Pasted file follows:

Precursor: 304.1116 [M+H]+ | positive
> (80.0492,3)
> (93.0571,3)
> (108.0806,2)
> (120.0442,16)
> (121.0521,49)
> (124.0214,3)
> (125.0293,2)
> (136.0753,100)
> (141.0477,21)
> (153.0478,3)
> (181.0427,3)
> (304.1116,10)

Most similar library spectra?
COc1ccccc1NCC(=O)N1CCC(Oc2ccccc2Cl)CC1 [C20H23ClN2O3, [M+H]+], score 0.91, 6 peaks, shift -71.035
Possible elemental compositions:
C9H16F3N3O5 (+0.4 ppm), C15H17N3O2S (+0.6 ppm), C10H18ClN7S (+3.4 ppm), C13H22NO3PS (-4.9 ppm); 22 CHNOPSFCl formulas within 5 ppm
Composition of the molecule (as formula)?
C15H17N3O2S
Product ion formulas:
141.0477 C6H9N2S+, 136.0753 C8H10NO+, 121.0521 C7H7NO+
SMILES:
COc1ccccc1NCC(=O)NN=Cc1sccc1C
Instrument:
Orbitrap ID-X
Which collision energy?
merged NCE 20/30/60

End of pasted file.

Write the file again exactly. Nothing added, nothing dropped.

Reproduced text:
Precursor: 304.1116 [M+H]+ | positive
> (80.0492,3)
> (93.0571,3)
> (108.0806,2)
> (120.0442,16)
> (121.0521,49)
> (124.0214,3)
> (125.0293,2)
> (136.0753,100)
> (141.0477,21)
> (153.0478,3)
> (181.0427,3)
> (304.1116,10)

Most similar library spectra?
COc1ccccc1NCC(=O)N1CCC(Oc2ccccc2Cl)CC1 [C20H23ClN2O3, [M+H]+], score 0.91, 6 peaks, shift -71.035
Possible elemental compositions:
C9H16F3N3O5 (+0.4 ppm), C15H17N3O2S (+0.6 ppm), C10H18ClN7S (+3.4 ppm), C13H22NO3PS (-4.9 ppm); 22 CHNOPSFCl formulas within 5 ppm
Composition of the molecule (as formula)?
C15H17N3O2S
Product ion formulas:
141.0477 C6H9N2S+, 136.0753 C8H10NO+, 121.0521 C7H7NO+
SMILES:
COc1ccccc1NCC(=O)NN=Cc1sccc1C
Instrument:
Orbitrap ID-X
Which collision energy?
merged NCE 20/30/60